• Finances. This may be a good year to relish what you have and decide on limits for spending. Establish a budget and stick to it. Reach a consensus on the ‘value’ of not overspending, i.e. peace of mind, spring break, a dent in credit card debt, college fund, or more basic-paying the mortgage or rent! Time affluence as much more sustaining value than monetary affluence.
  • Time. Recognize and accept that they’re only 24 hours a day. if your mind continually tells you that you’re running out of time you will in fact— run out of the ultimate time. Schedule sleep– at least seven hours. This will help with your resilience. Delegate and enlist the help of family members with tasks. Remember to put aside perfect. Avoid overload by simply not using the words should or must. Approach your planning for the holidays and the holidays themselves by describing what you prefer. It’s okay to stick to a schedule –and– be flexible. And of course– practice saying “no”.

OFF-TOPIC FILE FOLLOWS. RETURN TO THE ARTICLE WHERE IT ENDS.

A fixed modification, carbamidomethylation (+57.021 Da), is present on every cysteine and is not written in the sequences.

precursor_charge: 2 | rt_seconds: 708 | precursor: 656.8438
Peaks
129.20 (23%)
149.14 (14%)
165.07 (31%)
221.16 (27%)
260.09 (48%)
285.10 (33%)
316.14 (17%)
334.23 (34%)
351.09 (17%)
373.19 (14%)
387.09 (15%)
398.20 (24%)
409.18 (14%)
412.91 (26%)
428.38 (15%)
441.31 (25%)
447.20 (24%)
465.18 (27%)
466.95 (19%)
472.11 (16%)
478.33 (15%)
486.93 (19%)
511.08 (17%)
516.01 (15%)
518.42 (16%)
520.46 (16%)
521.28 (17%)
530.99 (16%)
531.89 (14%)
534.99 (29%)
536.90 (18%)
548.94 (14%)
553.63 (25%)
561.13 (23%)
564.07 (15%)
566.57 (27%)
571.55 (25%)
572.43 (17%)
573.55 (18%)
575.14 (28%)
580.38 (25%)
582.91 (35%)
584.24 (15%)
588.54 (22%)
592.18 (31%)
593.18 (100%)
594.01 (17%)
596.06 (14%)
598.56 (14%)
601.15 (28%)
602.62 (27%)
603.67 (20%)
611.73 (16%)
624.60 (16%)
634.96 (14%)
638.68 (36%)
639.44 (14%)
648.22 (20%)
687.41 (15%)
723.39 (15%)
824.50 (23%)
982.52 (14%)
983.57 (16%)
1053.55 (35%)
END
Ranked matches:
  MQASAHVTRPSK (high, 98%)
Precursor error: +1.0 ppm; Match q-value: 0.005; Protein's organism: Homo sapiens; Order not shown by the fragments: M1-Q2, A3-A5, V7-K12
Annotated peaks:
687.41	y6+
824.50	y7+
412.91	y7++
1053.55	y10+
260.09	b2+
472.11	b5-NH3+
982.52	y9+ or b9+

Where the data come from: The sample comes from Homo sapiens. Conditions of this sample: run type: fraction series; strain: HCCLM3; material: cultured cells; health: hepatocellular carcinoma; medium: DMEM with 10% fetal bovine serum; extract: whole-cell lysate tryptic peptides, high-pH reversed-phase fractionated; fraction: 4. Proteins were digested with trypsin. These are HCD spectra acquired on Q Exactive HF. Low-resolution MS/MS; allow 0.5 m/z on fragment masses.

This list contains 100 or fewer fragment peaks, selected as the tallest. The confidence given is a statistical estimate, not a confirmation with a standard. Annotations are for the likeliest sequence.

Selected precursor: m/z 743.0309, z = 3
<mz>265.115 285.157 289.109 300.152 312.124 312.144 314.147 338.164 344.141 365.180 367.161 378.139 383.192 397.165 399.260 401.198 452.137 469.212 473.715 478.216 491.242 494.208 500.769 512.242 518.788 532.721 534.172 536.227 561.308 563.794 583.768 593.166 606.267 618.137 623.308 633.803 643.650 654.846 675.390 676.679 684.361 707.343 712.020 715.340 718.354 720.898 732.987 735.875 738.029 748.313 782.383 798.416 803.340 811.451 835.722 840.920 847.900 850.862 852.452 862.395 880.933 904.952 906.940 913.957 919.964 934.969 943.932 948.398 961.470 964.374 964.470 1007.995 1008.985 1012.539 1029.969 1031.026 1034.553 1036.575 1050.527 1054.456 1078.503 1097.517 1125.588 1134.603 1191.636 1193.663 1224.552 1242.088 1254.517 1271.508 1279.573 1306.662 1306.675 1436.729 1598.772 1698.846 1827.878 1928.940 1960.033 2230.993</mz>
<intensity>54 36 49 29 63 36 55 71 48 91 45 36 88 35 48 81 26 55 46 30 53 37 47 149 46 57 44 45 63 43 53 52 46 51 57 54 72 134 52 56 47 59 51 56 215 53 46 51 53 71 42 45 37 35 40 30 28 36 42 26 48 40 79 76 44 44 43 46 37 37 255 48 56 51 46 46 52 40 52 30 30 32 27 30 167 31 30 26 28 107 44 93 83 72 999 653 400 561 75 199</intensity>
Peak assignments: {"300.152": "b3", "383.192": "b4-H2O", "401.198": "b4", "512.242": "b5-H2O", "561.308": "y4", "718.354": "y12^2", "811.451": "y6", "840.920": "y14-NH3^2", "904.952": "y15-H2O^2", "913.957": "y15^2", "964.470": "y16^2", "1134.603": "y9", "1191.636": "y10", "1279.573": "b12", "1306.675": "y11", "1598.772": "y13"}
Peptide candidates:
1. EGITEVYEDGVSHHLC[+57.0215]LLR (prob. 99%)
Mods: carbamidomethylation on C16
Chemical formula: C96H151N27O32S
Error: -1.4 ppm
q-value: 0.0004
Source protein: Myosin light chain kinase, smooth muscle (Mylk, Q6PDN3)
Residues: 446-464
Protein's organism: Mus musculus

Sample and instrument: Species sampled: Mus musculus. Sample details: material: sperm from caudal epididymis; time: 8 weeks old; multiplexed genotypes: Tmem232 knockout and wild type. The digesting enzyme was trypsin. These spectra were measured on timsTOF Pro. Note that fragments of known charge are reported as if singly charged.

#3 Give Positive Emotions. An interesting phenomenon occurs during the holiday season. We all know it. It’s particularly evident when you are in a large cosmopolitan areas like New York city. Strangers actually make eye contact, sometimes exchange a holiday greeting and even smile! You experience positive emotions!  What if you were to make a commitment to routinely generate positive emotions for yourself and others through-out the year?

In times of expected uncertainty you can lose track of ‘reality’. Sometimes in the midst of chaos we need to step back and take a look at the big picture. In addtion to feeling good, positive emotions help you see the big picture. Here’s the how and why.